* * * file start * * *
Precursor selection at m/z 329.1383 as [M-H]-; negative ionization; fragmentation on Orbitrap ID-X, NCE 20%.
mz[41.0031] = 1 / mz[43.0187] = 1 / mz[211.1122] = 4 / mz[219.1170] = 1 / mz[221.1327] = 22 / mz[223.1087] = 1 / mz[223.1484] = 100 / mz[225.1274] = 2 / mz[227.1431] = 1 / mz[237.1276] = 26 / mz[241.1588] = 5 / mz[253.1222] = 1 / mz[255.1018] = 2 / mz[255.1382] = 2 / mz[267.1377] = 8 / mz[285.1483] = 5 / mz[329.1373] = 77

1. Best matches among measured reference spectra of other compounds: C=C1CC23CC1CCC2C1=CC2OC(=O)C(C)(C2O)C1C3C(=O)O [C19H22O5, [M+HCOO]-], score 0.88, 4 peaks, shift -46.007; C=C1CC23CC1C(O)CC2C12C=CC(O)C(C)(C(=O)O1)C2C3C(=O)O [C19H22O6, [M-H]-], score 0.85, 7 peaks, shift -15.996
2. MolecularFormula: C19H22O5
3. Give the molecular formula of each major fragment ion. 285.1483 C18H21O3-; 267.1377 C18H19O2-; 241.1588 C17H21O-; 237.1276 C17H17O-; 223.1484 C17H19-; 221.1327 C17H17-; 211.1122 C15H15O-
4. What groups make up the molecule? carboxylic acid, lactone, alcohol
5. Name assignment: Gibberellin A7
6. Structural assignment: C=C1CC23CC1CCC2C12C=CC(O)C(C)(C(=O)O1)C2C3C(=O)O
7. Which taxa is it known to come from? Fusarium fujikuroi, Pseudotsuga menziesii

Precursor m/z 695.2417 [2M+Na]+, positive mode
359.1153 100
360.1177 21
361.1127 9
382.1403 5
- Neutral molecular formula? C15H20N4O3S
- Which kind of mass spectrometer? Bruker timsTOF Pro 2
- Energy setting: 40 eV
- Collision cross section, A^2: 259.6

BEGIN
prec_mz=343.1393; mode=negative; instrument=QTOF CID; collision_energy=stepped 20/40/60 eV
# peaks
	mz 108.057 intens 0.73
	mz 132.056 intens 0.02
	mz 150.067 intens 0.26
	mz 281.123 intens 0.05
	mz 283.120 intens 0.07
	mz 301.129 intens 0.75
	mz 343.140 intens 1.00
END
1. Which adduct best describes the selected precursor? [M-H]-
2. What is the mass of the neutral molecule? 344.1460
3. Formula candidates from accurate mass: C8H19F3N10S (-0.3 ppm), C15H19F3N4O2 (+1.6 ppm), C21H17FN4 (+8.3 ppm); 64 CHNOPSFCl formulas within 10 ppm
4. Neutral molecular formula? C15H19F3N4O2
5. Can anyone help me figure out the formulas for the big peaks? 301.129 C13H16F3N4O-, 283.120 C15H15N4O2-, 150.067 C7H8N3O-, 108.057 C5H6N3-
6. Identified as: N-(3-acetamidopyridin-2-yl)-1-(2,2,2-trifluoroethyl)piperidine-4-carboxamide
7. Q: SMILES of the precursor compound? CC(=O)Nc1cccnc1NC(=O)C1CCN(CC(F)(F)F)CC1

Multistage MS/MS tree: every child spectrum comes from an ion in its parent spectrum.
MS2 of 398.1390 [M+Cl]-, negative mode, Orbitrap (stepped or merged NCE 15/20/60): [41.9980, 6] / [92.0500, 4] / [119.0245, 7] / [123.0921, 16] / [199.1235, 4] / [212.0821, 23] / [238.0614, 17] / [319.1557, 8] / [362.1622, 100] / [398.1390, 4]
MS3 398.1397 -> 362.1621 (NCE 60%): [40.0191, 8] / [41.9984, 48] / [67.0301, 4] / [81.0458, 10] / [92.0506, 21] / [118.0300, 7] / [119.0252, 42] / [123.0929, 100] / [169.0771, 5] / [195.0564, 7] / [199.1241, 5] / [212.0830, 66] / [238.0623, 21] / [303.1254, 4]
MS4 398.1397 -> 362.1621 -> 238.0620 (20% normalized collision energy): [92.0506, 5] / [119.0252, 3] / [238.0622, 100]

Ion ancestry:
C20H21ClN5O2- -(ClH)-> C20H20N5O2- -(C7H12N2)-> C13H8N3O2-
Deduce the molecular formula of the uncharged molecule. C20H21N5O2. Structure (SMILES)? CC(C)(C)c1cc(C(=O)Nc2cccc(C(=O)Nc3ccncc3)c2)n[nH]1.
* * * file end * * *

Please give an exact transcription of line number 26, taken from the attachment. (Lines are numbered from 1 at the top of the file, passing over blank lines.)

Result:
	mz 283.120 intens 0.07